Chinese authorities have detained prominent human rights lawyer Xu Zhiyong. Xu was taken away by police this week as part of China's clampdown on dissent ahead of the politically sensitive 60th anniversary of the founding of Communist Party rule.

Members of Xu's civil rights organization, the Open Constitution Initiative, or Gongmeng, as it is called in Chinese, say they learned their colleague had been taken away late Thursday.

Teng Biao, one of Gongmeng's founders, says Xu was supposed to appear at a hearing Thursday, but never showed.

Teng says at that point it had already been two days since his colleagues had heard from Xu, so they went to his home to see if he was there. Teng says a security guard at the housing complex where Xu lives says he was taken away by police early Wednesday morning.

Gongmeng, a group of lawyers and scholars, has helped victims of China's tainted-milk scandal and people with human rights issues. It is a vocal critic of government policies.

Neither members of Xu's group nor his family have heard from him since he was taken away. According to the group's Website, Xu is the second member of Gongmeng to go missing this week.

Teng says that as the Chinese government prepares to mark the 60th anniversary of Communist Party rule in October, the situation is tense. He says Gongmeng is not the only one being targeted.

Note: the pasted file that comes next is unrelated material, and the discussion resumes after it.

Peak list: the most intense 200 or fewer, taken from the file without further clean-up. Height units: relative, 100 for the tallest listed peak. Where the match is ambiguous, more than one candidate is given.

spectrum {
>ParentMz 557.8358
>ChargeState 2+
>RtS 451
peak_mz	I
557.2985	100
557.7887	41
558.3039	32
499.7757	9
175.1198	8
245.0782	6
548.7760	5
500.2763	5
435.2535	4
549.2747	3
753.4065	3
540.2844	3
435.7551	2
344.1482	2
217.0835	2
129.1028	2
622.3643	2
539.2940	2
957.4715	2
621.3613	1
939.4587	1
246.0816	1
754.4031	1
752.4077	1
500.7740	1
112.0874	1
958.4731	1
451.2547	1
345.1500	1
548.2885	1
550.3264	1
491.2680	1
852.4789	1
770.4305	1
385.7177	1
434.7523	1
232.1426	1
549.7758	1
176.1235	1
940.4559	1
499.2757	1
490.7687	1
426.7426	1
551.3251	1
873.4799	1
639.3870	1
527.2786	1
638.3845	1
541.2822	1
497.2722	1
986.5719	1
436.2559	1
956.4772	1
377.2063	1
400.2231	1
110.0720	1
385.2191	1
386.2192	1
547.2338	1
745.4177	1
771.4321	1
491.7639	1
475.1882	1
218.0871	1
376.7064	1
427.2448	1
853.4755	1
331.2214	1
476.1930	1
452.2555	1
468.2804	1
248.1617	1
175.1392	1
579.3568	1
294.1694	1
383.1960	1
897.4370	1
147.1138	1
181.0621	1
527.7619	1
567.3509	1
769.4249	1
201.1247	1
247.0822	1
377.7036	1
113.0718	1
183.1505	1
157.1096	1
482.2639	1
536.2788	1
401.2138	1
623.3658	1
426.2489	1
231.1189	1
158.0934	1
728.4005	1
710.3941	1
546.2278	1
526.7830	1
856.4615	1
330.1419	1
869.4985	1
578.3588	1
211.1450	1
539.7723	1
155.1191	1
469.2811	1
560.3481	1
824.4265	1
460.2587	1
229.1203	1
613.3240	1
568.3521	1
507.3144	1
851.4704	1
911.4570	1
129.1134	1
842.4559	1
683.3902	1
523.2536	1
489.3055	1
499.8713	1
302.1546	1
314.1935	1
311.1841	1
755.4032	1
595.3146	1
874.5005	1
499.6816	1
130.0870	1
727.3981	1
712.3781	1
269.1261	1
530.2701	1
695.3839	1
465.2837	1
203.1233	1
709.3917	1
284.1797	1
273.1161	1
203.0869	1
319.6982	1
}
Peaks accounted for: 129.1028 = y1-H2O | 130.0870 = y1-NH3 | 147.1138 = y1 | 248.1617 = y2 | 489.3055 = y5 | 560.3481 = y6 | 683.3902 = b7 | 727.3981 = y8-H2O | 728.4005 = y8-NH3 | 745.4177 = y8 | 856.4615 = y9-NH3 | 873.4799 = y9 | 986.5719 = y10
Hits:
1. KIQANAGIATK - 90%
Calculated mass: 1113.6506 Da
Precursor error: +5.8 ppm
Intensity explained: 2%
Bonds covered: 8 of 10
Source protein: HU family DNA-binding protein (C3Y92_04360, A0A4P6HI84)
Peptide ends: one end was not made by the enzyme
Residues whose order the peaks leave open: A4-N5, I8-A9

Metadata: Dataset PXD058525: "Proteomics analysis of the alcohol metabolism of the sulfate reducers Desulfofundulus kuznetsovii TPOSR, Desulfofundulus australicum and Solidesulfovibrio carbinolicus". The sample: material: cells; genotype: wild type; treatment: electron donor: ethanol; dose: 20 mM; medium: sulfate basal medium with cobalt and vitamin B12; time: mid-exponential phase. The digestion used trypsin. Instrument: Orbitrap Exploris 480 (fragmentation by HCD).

Teng says that in addition to Gongmeng, many other human rights lawyers have not received renewal of their licenses and others have recently had their licenses revoked. Yirenping - an organization that focuses on the rights of hepatitis patients - has also faced a clampdown.

Earlier this week, Chinese authorities seized dozens of Yirenping's newsletters and searched its offices. The group says authorities are accusing it of illegal publishing, and it denies doing anything wrong.

Wang Songlian, research coordinator at the pressure group Chinese Human Rights Defenders, says the recent unrest in northwestern Xinjiang appears to have made officials jittery.

"The riots in Xinjiang probably had an impact on authorities' level of anxiety as the anniversary approaches as well," said Wang. "And so that might have made authorities much more aggressive toward these organizations. And we are worried that other organizations that promote human rights and civil rights and human rights defenders in general are going to suffer more as the anniversary comes."

The government began targeting Gongmeng in mid-July when tax authorities issued a hefty fine against the group, accusing it of tax evasion. Authorities also raided its office in Beijing and formally banned the organization. Xu, a co-founder and the head of the group, was supposed to appear at a hearing Thursday to defend his organization from the charges.